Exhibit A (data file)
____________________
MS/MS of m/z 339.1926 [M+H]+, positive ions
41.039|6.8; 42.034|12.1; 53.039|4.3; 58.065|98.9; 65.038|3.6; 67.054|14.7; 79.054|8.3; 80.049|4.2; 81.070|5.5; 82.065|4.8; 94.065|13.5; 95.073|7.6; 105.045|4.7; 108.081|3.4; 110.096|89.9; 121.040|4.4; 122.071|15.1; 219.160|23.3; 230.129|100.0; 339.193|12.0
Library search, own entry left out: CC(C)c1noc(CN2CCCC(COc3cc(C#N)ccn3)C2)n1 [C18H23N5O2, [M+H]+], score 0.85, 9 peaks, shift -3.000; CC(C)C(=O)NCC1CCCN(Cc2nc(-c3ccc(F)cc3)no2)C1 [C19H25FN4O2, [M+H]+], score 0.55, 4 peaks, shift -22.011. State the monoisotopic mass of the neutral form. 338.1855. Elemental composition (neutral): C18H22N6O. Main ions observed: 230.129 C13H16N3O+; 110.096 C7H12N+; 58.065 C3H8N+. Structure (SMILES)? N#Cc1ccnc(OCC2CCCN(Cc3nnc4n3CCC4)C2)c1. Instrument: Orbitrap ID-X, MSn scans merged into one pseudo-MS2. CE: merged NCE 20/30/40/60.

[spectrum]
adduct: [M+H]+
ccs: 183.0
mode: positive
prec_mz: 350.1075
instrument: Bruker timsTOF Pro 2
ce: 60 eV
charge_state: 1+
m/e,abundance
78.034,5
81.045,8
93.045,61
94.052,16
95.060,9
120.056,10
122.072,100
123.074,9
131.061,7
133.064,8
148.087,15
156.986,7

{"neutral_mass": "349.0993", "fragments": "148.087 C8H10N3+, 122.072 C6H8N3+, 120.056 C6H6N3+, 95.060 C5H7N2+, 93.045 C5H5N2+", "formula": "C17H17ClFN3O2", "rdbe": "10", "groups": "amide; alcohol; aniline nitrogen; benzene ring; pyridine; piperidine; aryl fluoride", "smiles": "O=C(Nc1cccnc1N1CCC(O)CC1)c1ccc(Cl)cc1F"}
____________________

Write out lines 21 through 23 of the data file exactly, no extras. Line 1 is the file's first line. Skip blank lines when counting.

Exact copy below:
131.061,7
133.064,8
148.087,15